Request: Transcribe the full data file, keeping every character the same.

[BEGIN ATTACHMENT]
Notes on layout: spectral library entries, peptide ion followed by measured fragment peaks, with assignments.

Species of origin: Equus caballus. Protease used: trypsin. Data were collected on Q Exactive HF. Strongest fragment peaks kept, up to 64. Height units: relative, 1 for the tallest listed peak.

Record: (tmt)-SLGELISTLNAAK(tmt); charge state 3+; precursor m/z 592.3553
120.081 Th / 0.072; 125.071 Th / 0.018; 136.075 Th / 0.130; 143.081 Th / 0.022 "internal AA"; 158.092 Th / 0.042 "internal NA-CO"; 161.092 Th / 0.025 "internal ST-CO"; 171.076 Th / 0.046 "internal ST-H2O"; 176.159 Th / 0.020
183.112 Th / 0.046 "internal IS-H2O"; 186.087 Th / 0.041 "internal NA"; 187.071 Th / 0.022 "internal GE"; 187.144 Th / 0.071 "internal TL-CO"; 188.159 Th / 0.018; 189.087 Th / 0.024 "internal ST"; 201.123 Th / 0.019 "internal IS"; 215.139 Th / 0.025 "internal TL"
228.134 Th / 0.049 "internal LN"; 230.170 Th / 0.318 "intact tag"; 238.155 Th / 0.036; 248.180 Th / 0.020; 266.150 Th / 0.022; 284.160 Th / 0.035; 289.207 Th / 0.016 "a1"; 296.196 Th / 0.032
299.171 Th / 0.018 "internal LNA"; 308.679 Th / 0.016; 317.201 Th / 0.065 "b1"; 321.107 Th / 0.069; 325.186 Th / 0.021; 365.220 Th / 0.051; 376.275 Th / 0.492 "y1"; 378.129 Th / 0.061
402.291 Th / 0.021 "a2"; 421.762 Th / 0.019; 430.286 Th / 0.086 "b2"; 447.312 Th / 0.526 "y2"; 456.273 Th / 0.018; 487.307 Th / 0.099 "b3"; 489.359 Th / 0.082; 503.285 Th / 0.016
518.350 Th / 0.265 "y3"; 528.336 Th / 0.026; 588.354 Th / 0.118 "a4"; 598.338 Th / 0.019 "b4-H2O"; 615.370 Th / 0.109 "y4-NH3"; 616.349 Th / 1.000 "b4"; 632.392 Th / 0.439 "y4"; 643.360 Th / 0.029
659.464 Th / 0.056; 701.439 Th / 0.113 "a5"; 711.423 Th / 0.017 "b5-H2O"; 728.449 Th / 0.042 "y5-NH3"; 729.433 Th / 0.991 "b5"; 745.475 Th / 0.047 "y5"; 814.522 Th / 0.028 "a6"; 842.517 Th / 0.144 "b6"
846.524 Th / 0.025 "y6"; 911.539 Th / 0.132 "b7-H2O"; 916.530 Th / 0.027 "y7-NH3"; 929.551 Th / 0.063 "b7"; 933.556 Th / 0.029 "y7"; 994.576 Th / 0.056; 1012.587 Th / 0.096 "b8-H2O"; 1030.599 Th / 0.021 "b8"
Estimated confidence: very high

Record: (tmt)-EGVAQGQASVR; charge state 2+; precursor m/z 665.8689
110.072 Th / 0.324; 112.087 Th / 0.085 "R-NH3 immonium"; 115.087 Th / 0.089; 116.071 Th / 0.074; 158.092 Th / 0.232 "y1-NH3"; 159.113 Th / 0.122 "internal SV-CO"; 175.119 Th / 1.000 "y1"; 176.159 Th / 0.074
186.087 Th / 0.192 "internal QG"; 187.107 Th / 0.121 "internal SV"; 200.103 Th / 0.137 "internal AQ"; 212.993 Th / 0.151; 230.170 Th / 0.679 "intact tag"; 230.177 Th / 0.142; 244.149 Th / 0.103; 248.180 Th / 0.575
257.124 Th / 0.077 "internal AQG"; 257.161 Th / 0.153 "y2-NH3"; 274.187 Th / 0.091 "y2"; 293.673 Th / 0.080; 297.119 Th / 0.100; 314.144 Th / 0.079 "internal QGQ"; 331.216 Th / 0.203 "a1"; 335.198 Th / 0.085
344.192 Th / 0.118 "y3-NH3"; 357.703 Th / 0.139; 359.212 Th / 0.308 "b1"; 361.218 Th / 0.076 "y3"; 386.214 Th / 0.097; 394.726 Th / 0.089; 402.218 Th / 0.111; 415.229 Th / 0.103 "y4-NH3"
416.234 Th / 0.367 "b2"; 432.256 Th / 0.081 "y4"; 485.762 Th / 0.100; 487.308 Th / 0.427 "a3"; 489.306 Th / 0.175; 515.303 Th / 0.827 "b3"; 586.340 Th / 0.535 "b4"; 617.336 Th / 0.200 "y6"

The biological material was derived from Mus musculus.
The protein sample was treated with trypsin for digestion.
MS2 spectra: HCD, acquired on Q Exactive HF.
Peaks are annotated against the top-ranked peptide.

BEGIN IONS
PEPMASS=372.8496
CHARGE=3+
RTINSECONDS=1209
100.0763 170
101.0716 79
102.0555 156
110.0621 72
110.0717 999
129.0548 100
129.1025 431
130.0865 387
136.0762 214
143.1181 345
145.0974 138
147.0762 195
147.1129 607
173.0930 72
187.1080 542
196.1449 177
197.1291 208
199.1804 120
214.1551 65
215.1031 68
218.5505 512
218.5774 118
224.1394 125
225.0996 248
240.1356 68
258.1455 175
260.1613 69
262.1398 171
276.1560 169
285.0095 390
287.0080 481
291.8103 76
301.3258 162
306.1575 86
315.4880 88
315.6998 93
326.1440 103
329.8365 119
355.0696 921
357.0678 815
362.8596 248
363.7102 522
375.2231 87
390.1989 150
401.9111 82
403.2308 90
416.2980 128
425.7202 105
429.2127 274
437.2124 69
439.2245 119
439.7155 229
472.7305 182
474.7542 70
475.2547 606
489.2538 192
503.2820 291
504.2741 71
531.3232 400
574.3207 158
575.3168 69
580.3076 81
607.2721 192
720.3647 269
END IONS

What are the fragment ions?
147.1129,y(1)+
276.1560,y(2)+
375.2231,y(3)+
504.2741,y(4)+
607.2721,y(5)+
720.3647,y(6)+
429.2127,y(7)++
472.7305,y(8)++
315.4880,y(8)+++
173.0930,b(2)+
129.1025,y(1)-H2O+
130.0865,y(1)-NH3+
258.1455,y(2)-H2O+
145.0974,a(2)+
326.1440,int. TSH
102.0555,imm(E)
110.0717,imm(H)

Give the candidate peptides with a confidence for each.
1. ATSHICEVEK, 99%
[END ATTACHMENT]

Notes on layout: spectral library entries, peptide ion followed by measured fragment peaks, with assignments.

Species of origin: Equus caballus. Protease used: trypsin. Data were collected on Q Exactive HF. Strongest fragment peaks kept, up to 64. Height units: relative, 1 for the tallest listed peak.

Record: (tmt)-SLGELISTLNAAK(tmt); charge state 3+; precursor m/z 592.3553
120.081 Th / 0.072; 125.071 Th / 0.018; 136.075 Th / 0.130; 143.081 Th / 0.022 "internal AA"; 158.092 Th / 0.042 "internal NA-CO"; 161.092 Th / 0.025 "internal ST-CO"; 171.076 Th / 0.046 "internal ST-H2O"; 176.159 Th / 0.020
183.112 Th / 0.046 "internal IS-H2O"; 186.087 Th / 0.041 "internal NA"; 187.071 Th / 0.022 "internal GE"; 187.144 Th / 0.071 "internal TL-CO"; 188.159 Th / 0.018; 189.087 Th / 0.024 "internal ST"; 201.123 Th / 0.019 "internal IS"; 215.139 Th / 0.025 "internal TL"
228.134 Th / 0.049 "internal LN"; 230.170 Th / 0.318 "intact tag"; 238.155 Th / 0.036; 248.180 Th / 0.020; 266.150 Th / 0.022; 284.160 Th / 0.035; 289.207 Th / 0.016 "a1"; 296.196 Th / 0.032
299.171 Th / 0.018 "internal LNA"; 308.679 Th / 0.016; 317.201 Th / 0.065 "b1"; 321.107 Th / 0.069; 325.186 Th / 0.021; 365.220 Th / 0.051; 376.275 Th / 0.492 "y1"; 378.129 Th / 0.061
402.291 Th / 0.021 "a2"; 421.762 Th / 0.019; 430.286 Th / 0.086 "b2"; 447.312 Th / 0.526 "y2"; 456.273 Th / 0.018; 487.307 Th / 0.099 "b3"; 489.359 Th / 0.082; 503.285 Th / 0.016
518.350 Th / 0.265 "y3"; 528.336 Th / 0.026; 588.354 Th / 0.118 "a4"; 598.338 Th / 0.019 "b4-H2O"; 615.370 Th / 0.109 "y4-NH3"; 616.349 Th / 1.000 "b4"; 632.392 Th / 0.439 "y4"; 643.360 Th / 0.029
659.464 Th / 0.056; 701.439 Th / 0.113 "a5"; 711.423 Th / 0.017 "b5-H2O"; 728.449 Th / 0.042 "y5-NH3"; 729.433 Th / 0.991 "b5"; 745.475 Th / 0.047 "y5"; 814.522 Th / 0.028 "a6"; 842.517 Th / 0.144 "b6"
846.524 Th / 0.025 "y6"; 911.539 Th / 0.132 "b7-H2O"; 916.530 Th / 0.027 "y7-NH3"; 929.551 Th / 0.063 "b7"; 933.556 Th / 0.029 "y7"; 994.576 Th / 0.056; 1012.587 Th / 0.096 "b8-H2O"; 1030.599 Th / 0.021 "b8"
Estimated confidence: very high

Record: (tmt)-EGVAQGQASVR; charge state 2+; precursor m/z 665.8689
110.072 Th / 0.324; 112.087 Th / 0.085 "R-NH3 immonium"; 115.087 Th / 0.089; 116.071 Th / 0.074; 158.092 Th / 0.232 "y1-NH3"; 159.113 Th / 0.122 "internal SV-CO"; 175.119 Th / 1.000 "y1"; 176.159 Th / 0.074
186.087 Th / 0.192 "internal QG"; 187.107 Th / 0.121 "internal SV"; 200.103 Th / 0.137 "internal AQ"; 212.993 Th / 0.151; 230.170 Th / 0.679 "intact tag"; 230.177 Th / 0.142; 244.149 Th / 0.103; 248.180 Th / 0.575
257.124 Th / 0.077 "internal AQG"; 257.161 Th / 0.153 "y2-NH3"; 274.187 Th / 0.091 "y2"; 293.673 Th / 0.080; 297.119 Th / 0.100; 314.144 Th / 0.079 "internal QGQ"; 331.216 Th / 0.203 "a1"; 335.198 Th / 0.085
344.192 Th / 0.118 "y3-NH3"; 357.703 Th / 0.139; 359.212 Th / 0.308 "b1"; 361.218 Th / 0.076 "y3"; 386.214 Th / 0.097; 394.726 Th / 0.089; 402.218 Th / 0.111; 415.229 Th / 0.103 "y4-NH3"
416.234 Th / 0.367 "b2"; 432.256 Th / 0.081 "y4"; 485.762 Th / 0.100; 487.308 Th / 0.427 "a3"; 489.306 Th / 0.175; 515.303 Th / 0.827 "b3"; 586.340 Th / 0.535 "b4"; 617.336 Th / 0.200 "y6"

The biological material was derived from Mus musculus.
The protein sample was treated with trypsin for digestion.
MS2 spectra: HCD, acquired on Q Exactive HF.
Peaks are annotated against the top-ranked peptide.

BEGIN IONS
PEPMASS=372.8496
CHARGE=3+
RTINSECONDS=1209
100.0763 170
101.0716 79
102.0555 156
110.0621 72
110.0717 999
129.0548 100
129.1025 431
130.0865 387
136.0762 214
143.1181 345
145.0974 138
147.0762 195
147.1129 607
173.0930 72
187.1080 542
196.1449 177
197.1291 208
199.1804 120
214.1551 65
215.1031 68
218.5505 512
218.5774 118
224.1394 125
225.0996 248
240.1356 68
258.1455 175
260.1613 69
262.1398 171
276.1560 169
285.0095 390
287.0080 481
291.8103 76
301.3258 162
306.1575 86
315.4880 88
315.6998 93
326.1440 103
329.8365 119
355.0696 921
357.0678 815
362.8596 248
363.7102 522
375.2231 87
390.1989 150
401.9111 82
403.2308 90
416.2980 128
425.7202 105
429.2127 274
437.2124 69
439.2245 119
439.7155 229
472.7305 182
474.7542 70
475.2547 606
489.2538 192
503.2820 291
504.2741 71
531.3232 400
574.3207 158
575.3168 69
580.3076 81
607.2721 192
720.3647 269
END IONS

What are the fragment ions?
147.1129,y(1)+
276.1560,y(2)+
375.2231,y(3)+
504.2741,y(4)+
607.2721,y(5)+
720.3647,y(6)+
429.2127,y(7)++
472.7305,y(8)++
315.4880,y(8)+++
173.0930,b(2)+
129.1025,y(1)-H2O+
130.0865,y(1)-NH3+
258.1455,y(2)-H2O+
145.0974,a(2)+
326.1440,int. TSH
102.0555,imm(E)
110.0717,imm(H)

Give the candidate peptides with a confidence for each.
1. ATSHICEVEK, 99%